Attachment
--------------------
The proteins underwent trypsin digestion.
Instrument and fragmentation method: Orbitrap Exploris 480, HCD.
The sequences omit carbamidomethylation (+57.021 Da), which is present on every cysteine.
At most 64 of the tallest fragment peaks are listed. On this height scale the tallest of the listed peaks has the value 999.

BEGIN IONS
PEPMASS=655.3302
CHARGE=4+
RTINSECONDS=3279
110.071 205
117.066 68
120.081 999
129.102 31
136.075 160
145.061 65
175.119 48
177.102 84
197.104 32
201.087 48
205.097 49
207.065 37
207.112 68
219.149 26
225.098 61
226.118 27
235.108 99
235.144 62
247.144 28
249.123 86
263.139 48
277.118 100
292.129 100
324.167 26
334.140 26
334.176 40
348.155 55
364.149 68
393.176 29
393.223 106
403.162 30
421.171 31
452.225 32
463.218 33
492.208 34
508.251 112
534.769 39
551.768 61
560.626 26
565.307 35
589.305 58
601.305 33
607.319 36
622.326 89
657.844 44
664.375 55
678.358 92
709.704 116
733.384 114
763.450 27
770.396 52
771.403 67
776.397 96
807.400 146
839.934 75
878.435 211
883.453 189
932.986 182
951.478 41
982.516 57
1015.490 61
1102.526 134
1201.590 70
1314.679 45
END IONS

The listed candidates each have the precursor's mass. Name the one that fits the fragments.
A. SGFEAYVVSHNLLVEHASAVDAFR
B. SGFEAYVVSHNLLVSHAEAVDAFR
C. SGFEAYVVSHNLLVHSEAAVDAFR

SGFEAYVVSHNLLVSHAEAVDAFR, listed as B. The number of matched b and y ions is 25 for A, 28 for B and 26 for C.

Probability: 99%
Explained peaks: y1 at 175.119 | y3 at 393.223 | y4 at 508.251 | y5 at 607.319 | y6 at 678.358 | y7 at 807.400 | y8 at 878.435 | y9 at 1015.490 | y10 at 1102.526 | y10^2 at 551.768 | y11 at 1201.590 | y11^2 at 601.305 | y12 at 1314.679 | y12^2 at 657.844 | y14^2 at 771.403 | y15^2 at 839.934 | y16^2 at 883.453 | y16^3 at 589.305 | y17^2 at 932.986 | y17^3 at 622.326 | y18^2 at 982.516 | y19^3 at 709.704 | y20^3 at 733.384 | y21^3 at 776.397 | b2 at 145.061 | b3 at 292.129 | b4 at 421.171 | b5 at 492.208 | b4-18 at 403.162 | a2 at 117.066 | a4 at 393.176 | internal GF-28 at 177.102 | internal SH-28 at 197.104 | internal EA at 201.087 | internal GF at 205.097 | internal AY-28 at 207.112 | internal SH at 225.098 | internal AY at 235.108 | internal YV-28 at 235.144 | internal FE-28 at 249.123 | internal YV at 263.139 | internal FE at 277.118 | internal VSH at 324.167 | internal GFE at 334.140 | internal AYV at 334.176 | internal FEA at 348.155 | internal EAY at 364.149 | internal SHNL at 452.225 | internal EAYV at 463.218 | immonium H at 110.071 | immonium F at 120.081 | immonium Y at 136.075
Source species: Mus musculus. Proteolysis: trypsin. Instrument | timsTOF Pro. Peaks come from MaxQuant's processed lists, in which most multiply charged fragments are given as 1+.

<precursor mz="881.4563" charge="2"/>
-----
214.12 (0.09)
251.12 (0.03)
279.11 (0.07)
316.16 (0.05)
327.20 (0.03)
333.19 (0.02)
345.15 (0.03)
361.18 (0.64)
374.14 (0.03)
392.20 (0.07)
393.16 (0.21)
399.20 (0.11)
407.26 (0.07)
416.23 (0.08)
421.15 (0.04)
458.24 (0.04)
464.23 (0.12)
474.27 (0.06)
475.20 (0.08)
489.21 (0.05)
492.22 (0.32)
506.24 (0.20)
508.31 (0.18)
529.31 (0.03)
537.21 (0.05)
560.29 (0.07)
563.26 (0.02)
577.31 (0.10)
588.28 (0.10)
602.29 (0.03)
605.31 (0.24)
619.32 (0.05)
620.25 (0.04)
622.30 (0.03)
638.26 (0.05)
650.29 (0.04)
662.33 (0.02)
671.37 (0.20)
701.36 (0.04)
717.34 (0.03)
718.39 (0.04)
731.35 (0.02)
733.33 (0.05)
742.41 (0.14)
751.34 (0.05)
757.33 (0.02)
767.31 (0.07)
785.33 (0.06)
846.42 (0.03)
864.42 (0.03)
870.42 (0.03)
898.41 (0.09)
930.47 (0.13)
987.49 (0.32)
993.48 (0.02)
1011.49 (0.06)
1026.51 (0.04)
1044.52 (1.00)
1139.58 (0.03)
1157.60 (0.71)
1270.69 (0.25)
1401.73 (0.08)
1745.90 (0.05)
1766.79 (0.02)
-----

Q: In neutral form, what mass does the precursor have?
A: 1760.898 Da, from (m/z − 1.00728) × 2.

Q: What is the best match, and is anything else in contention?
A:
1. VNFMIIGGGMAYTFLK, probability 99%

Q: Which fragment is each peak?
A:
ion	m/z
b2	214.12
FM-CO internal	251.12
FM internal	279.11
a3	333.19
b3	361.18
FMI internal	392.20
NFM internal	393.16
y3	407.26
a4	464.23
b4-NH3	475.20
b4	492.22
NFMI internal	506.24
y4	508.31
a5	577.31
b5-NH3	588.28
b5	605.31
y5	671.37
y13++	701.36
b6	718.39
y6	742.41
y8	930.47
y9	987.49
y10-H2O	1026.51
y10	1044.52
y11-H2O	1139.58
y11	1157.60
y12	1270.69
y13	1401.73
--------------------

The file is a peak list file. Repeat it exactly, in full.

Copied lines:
The proteins underwent trypsin digestion.
Instrument and fragmentation method: Orbitrap Exploris 480, HCD.
The sequences omit carbamidomethylation (+57.021 Da), which is present on every cysteine.
At most 64 of the tallest fragment peaks are listed. On this height scale the tallest of the listed peaks has the value 999.

BEGIN IONS
PEPMASS=655.3302
CHARGE=4+
RTINSECONDS=3279
110.071 205
117.066 68
120.081 999
129.102 31
136.075 160
145.061 65
175.119 48
177.102 84
197.104 32
201.087 48
205.097 49
207.065 37
207.112 68
219.149 26
225.098 61
226.118 27
235.108 99
235.144 62
247.144 28
249.123 86
263.139 48
277.118 100
292.129 100
324.167 26
334.140 26
334.176 40
348.155 55
364.149 68
393.176 29
393.223 106
403.162 30
421.171 31
452.225 32
463.218 33
492.208 34
508.251 112
534.769 39
551.768 61
560.626 26
565.307 35
589.305 58
601.305 33
607.319 36
622.326 89
657.844 44
664.375 55
678.358 92
709.704 116
733.384 114
763.450 27
770.396 52
771.403 67
776.397 96
807.400 146
839.934 75
878.435 211
883.453 189
932.986 182
951.478 41
982.516 57
1015.490 61
1102.526 134
1201.590 70
1314.679 45
END IONS

The listed candidates each have the precursor's mass. Name the one that fits the fragments.
A. SGFEAYVVSHNLLVEHASAVDAFR
B. SGFEAYVVSHNLLVSHAEAVDAFR
C. SGFEAYVVSHNLLVHSEAAVDAFR

SGFEAYVVSHNLLVSHAEAVDAFR, listed as B. The number of matched b and y ions is 25 for A, 28 for B and 26 for C.

Probability: 99%
Explained peaks: y1 at 175.119 | y3 at 393.223 | y4 at 508.251 | y5 at 607.319 | y6 at 678.358 | y7 at 807.400 | y8 at 878.435 | y9 at 1015.490 | y10 at 1102.526 | y10^2 at 551.768 | y11 at 1201.590 | y11^2 at 601.305 | y12 at 1314.679 | y12^2 at 657.844 | y14^2 at 771.403 | y15^2 at 839.934 | y16^2 at 883.453 | y16^3 at 589.305 | y17^2 at 932.986 | y17^3 at 622.326 | y18^2 at 982.516 | y19^3 at 709.704 | y20^3 at 733.384 | y21^3 at 776.397 | b2 at 145.061 | b3 at 292.129 | b4 at 421.171 | b5 at 492.208 | b4-18 at 403.162 | a2 at 117.066 | a4 at 393.176 | internal GF-28 at 177.102 | internal SH-28 at 197.104 | internal EA at 201.087 | internal GF at 205.097 | internal AY-28 at 207.112 | internal SH at 225.098 | internal AY at 235.108 | internal YV-28 at 235.144 | internal FE-28 at 249.123 | internal YV at 263.139 | internal FE at 277.118 | internal VSH at 324.167 | internal GFE at 334.140 | internal AYV at 334.176 | internal FEA at 348.155 | internal EAY at 364.149 | internal SHNL at 452.225 | internal EAYV at 463.218 | immonium H at 110.071 | immonium F at 120.081 | immonium Y at 136.075
Source species: Mus musculus. Proteolysis: trypsin. Instrument | timsTOF Pro. Peaks come from MaxQuant's processed lists, in which most multiply charged fragments are given as 1+.

<precursor mz="881.4563" charge="2"/>
-----
214.12 (0.09)
251.12 (0.03)
279.11 (0.07)
316.16 (0.05)
327.20 (0.03)
333.19 (0.02)
345.15 (0.03)
361.18 (0.64)
374.14 (0.03)
392.20 (0.07)
393.16 (0.21)
399.20 (0.11)
407.26 (0.07)
416.23 (0.08)
421.15 (0.04)
458.24 (0.04)
464.23 (0.12)
474.27 (0.06)
475.20 (0.08)
489.21 (0.05)
492.22 (0.32)
506.24 (0.20)
508.31 (0.18)
529.31 (0.03)
537.21 (0.05)
560.29 (0.07)
563.26 (0.02)
577.31 (0.10)
588.28 (0.10)
602.29 (0.03)
605.31 (0.24)
619.32 (0.05)
620.25 (0.04)
622.30 (0.03)
638.26 (0.05)
650.29 (0.04)
662.33 (0.02)
671.37 (0.20)
701.36 (0.04)
717.34 (0.03)
718.39 (0.04)
731.35 (0.02)
733.33 (0.05)
742.41 (0.14)
751.34 (0.05)
757.33 (0.02)
767.31 (0.07)
785.33 (0.06)
846.42 (0.03)
864.42 (0.03)
870.42 (0.03)
898.41 (0.09)
930.47 (0.13)
987.49 (0.32)
993.48 (0.02)
1011.49 (0.06)
1026.51 (0.04)
1044.52 (1.00)
1139.58 (0.03)
1157.60 (0.71)
1270.69 (0.25)
1401.73 (0.08)
1745.90 (0.05)
1766.79 (0.02)
-----

Q: In neutral form, what mass does the precursor have?
A: 1760.898 Da, from (m/z − 1.00728) × 2.

Q: What is the best match, and is anything else in contention?
A:
1. VNFMIIGGGMAYTFLK, probability 99%

Q: Which fragment is each peak?
A:
ion	m/z
b2	214.12
FM-CO internal	251.12
FM internal	279.11
a3	333.19
b3	361.18
FMI internal	392.20
NFM internal	393.16
y3	407.26
a4	464.23
b4-NH3	475.20
b4	492.22
NFMI internal	506.24
y4	508.31
a5	577.31
b5-NH3	588.28
b5	605.31
y5	671.37
y13++	701.36
b6	718.39
y6	742.41
y8	930.47
y9	987.49
y10-H2O	1026.51
y10	1044.52
y11-H2O	1139.58
y11	1157.60
y12	1270.69
y13	1401.73